SpicyIP Weekly Review (May 1 – May 6)

[This weekly review is co-authored with SpicyIP intern Srujan Sangai. Srujan is a Second Year student at the National Law School Of India University, Bengaluru and has a keen interest in IPR and Technology Law. His previous posts can be accessed here and here.]

After a busy week at the blog, here are the quick summaries of the 9 posts, 11 case summaries, and other IP developments that took place last week. Important IP cases that we’re missing out on? Especially from different High Courts? Please let us know so we can include them!

Highlights of the Week

Music to Many Ears! Bombay High Court Passes a Landmark Order Recognizing the Right to Receive Royalties by Authors of Underlying Works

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In a major development, Bombay High Court recognizes the rights of the authors of underlying works! Praharsh Gour highlights the key findings of the court on the exclusive rights of an owner being unfettered, subject to other provisions of the Act and highlights the long walk to this formal recognition by a court.

The Backlog Challenge Faced by the Indian Trademark Office: Addressing Inefficiencies and Ineffectiveness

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Recently, the Trademark Registry’s notices to deem abandoned 98000 and 82000 trademark applications was the talk of the trademark town. However, when the matter reached the Delhi High Court, the Registry gave an undertaking that it will take down the notices and restore the status of the application. In light of this background, Raja Pannir Selvam shares his thoughts on the state of affairs in the trademarks registry, the problem of trademark application backlogs and suggests ways to resolve it.

CGPDTM to Continue Daily Open House Sessions to address Grievances/Suggestions on IPR Issues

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Niyati Prabhu brings us the news of CGPDTM’s announcement to hold daily Open House sessions for addressing grievances/suggestions on IP-related issues.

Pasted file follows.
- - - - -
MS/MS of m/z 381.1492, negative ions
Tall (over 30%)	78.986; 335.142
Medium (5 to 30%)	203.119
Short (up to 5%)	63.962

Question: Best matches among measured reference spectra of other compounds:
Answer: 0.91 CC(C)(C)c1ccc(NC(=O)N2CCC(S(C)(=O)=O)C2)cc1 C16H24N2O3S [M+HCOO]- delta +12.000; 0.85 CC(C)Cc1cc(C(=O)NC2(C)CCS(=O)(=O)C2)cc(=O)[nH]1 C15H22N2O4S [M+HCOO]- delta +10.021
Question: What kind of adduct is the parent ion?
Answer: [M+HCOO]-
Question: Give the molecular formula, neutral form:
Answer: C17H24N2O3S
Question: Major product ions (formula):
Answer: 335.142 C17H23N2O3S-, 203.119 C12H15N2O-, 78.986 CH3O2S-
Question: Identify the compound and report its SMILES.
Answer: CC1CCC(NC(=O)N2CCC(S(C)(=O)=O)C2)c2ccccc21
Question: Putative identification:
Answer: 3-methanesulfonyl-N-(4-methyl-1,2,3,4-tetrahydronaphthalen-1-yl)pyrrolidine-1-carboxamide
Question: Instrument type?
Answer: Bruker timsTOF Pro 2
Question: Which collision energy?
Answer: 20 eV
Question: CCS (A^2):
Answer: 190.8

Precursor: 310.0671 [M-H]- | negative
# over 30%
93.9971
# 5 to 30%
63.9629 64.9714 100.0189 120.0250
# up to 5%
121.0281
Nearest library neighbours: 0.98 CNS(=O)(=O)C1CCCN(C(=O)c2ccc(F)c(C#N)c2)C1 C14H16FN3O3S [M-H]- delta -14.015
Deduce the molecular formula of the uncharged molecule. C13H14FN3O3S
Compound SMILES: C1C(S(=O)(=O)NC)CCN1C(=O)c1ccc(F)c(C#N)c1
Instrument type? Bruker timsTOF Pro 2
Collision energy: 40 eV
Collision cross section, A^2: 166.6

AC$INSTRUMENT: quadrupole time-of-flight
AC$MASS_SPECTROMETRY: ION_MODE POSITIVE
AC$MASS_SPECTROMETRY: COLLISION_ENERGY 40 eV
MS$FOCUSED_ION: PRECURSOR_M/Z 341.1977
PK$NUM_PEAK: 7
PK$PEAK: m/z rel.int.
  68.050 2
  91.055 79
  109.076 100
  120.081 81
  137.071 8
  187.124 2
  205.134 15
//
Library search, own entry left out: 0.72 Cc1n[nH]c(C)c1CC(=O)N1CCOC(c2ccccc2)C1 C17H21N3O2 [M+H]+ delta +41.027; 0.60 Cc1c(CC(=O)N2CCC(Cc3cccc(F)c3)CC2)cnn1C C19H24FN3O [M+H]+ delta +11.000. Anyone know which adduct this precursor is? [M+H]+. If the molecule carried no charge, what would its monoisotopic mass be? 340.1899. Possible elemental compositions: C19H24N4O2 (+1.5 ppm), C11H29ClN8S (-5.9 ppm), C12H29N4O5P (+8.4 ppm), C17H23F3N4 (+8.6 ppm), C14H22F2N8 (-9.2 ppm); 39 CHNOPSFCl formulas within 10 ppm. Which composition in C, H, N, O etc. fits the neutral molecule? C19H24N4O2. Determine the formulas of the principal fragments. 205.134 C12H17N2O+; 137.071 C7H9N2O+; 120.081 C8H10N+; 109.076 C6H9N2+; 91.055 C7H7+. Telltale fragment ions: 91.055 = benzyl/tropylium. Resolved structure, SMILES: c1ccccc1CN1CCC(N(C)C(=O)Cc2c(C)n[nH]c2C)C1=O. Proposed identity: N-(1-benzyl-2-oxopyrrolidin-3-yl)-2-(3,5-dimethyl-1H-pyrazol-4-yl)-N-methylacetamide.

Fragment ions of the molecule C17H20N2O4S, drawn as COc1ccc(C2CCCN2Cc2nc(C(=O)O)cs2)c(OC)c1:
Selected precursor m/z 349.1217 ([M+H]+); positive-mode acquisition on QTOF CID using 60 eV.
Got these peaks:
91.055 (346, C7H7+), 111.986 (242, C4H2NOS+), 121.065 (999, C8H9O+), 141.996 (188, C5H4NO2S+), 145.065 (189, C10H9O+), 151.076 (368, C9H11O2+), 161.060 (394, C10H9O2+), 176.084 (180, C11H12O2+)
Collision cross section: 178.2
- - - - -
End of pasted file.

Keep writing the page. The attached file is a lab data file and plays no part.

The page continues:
Other Posts

An IP-Centric Approach towards AI Regulation in India- Part I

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Looking at the rapid scale of improvement in AI tech, the need for introducing a specific regulation today is more than ever. In the first part of her two-part guest post, Varsha Jhavar highlights some reasons for looking at the IP aspects of AI regulation.

An IP-Centric Approach towards AI Regulation in India- Part II

In part 2 of her 2-part post on the regulation of AI from an IP-centric approach, Varsha Jhavar takes the discussion forward and explores certain aspects of AI that could be regulated to ensure that an AI is developed ethically and responsibly.

Why Moral Rights are Dead Serious: Preserving the Posthumous Moral Right of Integrity – Part I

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In Part I of her two-part guest post, Karishma Karthik suggests that the moral rights of integrity, protecting an author’s reputation against prejudice or harm, can be a tool to preserve their reputation after their demise and discusses the relevant Indian precedents on it.

Why Moral Rights are Dead Serious: Preserving the Posthumous Moral Right of Integrity – Part II

In Part II of her two part guest post, Karishma Karthik Kartik reflects on the practical problems in ascertaining the author’s subjective assertion of prejudice to reputation after their demise and suggests that state intervention maybe the way out.

 All’s Fine with Pine Labs as Karnataka HC Vacates the Problematic Interim Injunction Order on the Point of Sale Machine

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Recently, Pine Industries had to venture through a tough journey when its Point of Sale (POS) machine was injuncted by a trial court in Karnataka on the allegations of patent infringement. Later, the Karnataka High Court vacated the interim injunction holding that the plaintiff incorrectly asserted rights over the POS machine. SpicyIP Interns Rohan Srivastava and Srujan Sangai write about this development and highlight the issue with ex-parte interim injunctions in technical patent dispute.

Workshop on ‘Access to Medicines, TRIPS and Patents in the Developing World’ [Kochi, June 3-7]